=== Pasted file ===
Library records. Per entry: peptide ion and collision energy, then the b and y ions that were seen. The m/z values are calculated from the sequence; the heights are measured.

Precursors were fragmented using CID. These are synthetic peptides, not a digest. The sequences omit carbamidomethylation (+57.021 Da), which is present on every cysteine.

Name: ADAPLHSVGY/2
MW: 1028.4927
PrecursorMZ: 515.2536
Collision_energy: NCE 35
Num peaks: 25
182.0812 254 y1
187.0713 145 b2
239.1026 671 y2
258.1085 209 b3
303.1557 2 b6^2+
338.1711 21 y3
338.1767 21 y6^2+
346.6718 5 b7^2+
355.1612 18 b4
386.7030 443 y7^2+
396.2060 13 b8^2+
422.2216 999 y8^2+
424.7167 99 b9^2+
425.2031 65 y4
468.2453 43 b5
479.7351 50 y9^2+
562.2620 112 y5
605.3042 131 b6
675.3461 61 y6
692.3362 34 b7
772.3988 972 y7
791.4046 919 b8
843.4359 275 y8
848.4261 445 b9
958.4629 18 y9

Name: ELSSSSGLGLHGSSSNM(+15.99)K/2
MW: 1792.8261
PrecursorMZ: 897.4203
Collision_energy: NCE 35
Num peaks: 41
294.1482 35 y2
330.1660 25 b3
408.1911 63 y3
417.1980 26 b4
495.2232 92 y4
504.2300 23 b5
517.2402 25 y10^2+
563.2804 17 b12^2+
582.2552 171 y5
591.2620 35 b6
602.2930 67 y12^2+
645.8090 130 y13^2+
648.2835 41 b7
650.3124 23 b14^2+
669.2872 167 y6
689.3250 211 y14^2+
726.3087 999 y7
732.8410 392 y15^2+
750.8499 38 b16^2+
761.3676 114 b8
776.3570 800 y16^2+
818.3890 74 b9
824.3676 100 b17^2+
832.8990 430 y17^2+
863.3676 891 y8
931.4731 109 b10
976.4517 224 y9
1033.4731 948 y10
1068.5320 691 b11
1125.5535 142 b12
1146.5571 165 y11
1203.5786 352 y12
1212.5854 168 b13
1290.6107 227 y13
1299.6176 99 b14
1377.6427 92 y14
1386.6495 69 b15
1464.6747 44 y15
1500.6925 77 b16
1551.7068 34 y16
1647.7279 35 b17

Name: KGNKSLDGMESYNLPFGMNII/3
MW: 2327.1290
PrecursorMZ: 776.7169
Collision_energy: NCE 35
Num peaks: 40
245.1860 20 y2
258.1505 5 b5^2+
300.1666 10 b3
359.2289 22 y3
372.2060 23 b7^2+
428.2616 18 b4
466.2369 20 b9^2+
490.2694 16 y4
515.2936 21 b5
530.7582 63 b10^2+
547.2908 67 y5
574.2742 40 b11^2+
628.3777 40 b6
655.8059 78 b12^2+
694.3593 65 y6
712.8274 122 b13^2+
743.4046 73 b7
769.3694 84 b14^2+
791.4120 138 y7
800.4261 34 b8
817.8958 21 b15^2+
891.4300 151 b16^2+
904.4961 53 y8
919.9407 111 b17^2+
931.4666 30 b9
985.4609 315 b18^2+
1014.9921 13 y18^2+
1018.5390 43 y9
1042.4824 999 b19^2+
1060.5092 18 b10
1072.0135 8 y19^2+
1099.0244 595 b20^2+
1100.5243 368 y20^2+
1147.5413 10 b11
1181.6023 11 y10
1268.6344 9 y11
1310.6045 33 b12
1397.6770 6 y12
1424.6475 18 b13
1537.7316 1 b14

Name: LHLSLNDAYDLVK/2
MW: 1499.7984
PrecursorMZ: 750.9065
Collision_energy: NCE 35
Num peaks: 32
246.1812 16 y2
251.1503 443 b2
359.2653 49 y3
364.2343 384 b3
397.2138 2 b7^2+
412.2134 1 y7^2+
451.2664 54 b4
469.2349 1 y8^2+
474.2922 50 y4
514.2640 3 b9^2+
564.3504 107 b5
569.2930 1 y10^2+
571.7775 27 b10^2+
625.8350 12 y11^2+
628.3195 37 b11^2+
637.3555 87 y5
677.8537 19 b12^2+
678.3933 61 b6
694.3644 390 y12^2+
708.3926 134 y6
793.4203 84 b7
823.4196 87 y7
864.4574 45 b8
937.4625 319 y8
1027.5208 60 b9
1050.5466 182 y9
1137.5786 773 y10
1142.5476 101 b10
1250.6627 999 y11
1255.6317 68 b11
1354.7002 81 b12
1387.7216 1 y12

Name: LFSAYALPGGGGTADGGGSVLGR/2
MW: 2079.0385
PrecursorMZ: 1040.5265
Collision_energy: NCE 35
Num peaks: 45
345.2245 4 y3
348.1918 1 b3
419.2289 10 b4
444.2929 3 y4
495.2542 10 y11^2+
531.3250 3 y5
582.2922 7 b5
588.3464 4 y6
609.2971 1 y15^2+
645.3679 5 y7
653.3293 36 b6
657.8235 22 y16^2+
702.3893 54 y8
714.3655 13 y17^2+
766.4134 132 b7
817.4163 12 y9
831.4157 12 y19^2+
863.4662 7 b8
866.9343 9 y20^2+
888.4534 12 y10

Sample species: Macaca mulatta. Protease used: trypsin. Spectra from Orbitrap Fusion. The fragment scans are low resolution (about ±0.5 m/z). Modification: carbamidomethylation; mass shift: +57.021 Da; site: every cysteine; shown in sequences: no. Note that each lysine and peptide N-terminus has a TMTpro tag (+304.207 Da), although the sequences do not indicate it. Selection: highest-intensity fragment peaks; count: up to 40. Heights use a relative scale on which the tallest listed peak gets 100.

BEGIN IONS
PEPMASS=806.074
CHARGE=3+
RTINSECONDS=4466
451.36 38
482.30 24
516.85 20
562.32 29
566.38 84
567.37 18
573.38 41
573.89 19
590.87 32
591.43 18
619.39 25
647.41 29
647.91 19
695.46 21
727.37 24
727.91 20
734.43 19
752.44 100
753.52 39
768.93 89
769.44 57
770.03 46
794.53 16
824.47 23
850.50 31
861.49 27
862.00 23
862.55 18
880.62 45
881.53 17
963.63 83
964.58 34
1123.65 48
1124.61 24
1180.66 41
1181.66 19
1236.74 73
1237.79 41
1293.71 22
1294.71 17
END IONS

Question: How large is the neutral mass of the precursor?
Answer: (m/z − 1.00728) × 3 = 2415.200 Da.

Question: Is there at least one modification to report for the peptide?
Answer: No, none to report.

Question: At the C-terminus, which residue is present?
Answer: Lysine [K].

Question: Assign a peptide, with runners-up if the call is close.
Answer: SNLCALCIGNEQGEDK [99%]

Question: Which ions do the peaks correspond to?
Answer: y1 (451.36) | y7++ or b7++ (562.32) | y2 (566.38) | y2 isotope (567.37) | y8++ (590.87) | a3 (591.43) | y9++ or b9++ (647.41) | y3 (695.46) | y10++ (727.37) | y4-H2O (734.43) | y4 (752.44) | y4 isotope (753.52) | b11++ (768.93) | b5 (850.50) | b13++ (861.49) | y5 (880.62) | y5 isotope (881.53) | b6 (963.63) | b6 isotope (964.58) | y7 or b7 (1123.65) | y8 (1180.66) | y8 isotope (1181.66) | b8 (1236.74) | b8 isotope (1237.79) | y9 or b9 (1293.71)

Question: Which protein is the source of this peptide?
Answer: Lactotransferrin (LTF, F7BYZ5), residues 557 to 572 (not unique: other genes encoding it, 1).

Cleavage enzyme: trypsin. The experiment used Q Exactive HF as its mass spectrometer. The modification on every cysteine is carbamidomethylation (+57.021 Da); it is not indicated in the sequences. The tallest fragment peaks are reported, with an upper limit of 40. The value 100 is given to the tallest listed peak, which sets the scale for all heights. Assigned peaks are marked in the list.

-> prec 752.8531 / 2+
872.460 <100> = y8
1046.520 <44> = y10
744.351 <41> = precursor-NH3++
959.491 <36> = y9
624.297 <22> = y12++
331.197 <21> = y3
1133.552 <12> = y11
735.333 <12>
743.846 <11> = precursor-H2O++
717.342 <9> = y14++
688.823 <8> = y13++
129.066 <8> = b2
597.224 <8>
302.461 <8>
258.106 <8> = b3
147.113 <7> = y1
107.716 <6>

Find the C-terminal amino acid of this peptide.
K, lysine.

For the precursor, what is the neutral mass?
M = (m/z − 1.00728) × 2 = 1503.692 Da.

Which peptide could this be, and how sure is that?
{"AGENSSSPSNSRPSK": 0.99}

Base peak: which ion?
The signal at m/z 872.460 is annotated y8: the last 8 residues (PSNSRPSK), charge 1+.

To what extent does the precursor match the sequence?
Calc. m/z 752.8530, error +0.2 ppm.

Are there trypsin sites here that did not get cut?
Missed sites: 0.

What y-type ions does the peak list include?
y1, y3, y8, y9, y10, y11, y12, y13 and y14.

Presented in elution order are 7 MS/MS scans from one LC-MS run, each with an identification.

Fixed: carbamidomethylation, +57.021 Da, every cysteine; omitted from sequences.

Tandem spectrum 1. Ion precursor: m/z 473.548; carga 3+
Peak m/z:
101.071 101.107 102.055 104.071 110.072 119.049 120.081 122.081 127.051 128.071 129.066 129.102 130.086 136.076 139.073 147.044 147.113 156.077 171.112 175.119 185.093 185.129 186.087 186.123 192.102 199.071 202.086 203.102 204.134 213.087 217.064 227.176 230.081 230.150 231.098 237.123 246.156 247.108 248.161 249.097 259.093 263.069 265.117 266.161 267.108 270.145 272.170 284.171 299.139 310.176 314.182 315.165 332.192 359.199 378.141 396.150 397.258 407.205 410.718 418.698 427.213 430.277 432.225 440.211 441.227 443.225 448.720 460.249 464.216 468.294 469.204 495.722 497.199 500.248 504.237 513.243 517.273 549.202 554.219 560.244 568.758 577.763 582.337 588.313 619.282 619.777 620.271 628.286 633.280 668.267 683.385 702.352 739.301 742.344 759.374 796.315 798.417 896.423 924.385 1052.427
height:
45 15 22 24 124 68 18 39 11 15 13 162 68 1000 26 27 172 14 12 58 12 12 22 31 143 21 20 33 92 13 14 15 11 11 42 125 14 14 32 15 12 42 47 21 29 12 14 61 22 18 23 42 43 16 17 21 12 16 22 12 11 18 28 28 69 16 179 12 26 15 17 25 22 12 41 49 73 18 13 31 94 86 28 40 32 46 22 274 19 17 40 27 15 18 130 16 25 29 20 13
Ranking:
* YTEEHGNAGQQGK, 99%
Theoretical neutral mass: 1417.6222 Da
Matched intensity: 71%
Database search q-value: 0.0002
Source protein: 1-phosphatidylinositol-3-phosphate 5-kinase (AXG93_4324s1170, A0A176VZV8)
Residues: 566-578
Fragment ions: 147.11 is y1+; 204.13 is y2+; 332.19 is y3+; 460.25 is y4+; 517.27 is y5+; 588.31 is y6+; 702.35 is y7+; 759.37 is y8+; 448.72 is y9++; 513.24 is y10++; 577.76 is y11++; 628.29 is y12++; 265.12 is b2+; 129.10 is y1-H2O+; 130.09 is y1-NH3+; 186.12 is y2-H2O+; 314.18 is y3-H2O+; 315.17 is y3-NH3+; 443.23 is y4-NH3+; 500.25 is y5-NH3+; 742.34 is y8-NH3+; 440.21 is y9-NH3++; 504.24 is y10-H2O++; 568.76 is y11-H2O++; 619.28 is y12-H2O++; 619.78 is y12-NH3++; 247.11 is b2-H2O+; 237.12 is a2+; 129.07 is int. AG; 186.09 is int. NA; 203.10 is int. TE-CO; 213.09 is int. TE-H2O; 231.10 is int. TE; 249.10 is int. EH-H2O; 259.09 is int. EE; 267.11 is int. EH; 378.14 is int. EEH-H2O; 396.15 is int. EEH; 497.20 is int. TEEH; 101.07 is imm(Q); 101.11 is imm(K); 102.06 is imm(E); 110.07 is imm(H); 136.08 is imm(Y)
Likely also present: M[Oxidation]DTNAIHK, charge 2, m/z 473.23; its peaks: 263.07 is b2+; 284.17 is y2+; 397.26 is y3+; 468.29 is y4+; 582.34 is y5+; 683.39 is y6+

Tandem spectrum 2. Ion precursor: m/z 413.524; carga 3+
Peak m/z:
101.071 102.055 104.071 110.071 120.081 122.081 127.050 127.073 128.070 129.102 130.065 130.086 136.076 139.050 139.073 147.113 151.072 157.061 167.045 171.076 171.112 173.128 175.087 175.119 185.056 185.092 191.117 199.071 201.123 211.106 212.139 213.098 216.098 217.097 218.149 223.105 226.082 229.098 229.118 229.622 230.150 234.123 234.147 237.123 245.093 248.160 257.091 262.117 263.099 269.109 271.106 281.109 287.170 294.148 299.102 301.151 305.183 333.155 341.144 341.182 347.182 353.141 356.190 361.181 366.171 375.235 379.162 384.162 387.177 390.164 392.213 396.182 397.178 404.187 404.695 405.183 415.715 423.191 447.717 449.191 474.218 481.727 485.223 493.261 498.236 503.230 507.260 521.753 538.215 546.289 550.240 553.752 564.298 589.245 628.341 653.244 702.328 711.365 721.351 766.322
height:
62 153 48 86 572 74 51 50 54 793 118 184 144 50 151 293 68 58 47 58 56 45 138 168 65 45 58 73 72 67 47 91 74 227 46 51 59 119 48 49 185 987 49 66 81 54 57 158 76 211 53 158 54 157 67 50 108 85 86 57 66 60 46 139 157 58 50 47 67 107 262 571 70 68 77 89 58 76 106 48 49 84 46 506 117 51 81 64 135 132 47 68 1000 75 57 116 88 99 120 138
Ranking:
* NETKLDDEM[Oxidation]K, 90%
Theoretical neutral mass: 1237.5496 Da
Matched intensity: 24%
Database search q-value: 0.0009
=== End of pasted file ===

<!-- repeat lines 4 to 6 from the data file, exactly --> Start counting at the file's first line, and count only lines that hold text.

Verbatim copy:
MW: 1028.4927
PrecursorMZ: 515.2536
Collision_energy: NCE 35